Church people brought food, blankets. Daddy didn’t want to take it but Grandma said they had no choice. Don’t be stupid, she said, pulling on a donated Mickey Mouse sweatshirt despite the heat. Luann stood there, listened to them, traced the kitchen table with two fingers. Someone gave them a tent and blankets and her grandma set it up in the living room on top of the rug. She refused to go outside. Darkness puddled her eyes. She cried and cried and said they were forsaken.
Crying won’t help, Daddy said. We need to focus on rebuilding, cleaning up.
Grandma threw back her head, spoke the most words she’d said in days—You’re crazy, Teensy. Bulldoze the whole thing. If you don’t, I will.
Her grandma’s been sad forever. She hates Ingleside despite being here so many years. Waited until Teensy went outside before speaking again, this time to Luann. What do you care? she said, jutting with her chin. This isn’t your house. You don’t like it you go back to your own.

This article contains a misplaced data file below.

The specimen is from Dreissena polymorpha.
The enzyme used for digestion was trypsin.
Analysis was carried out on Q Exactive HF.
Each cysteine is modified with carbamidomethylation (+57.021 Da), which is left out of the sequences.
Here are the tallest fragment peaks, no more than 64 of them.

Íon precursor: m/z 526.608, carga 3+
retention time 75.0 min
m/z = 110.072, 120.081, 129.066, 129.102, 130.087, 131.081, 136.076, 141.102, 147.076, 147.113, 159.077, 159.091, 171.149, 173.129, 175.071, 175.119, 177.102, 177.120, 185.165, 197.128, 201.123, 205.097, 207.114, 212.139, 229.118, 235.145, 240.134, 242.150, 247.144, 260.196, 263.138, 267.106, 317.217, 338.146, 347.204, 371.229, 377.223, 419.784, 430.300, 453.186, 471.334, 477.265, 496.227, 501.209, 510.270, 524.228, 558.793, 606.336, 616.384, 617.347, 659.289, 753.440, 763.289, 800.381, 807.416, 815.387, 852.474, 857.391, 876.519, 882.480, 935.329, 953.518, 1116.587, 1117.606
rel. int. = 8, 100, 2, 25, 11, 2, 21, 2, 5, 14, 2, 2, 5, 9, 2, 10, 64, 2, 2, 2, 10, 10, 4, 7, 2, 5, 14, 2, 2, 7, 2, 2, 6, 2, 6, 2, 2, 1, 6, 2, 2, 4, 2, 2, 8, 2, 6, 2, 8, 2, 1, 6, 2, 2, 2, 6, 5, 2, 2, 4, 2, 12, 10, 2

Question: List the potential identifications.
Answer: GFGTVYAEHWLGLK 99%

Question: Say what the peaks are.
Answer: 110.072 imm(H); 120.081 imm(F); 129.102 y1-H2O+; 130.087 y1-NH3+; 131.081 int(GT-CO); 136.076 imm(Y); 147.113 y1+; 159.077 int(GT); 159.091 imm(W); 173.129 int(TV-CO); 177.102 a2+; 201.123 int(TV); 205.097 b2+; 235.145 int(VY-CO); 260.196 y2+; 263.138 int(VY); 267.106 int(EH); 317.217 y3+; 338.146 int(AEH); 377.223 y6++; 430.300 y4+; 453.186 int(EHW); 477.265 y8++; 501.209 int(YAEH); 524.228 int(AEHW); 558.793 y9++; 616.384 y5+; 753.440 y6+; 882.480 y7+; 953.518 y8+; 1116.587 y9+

She waved her hand manically, that old person smell wafting off her as she shuffled to a cabinet of broken dishes, began to wipe the inside door with a rag. Winter grass pushed flat. Cornstalks tilled to the ground. Rotting smell. Train crossing bell in the distance.
Luann doesn’t favor either of them right now, which is why she and Tracey snuck out to this land chalked with things. A hairbrush, books from the public library, a boy’s bike curled up like a potato chip. Here’s a desk miles from school. Everything suddenly spilled out on Grandma’s property. It’s like the whole world has been shaken and turned upside down. The handle on the wagon Luann pulls is crooked, but the wheels move just fine. Smoke rises and the burning stench masks air.
He’s not right, Tracey says about the boy. Maybe he’s even diseased. And Luann, who has had things gathering in her for days says, Enough! Takes Tracey with both hands and sets her firm in the wagon. Get me out of here, Tracey screams, pounds her feet.
I am the big person, Luann announces. You’ll do what I say or I’ll throw you away like all this other junk.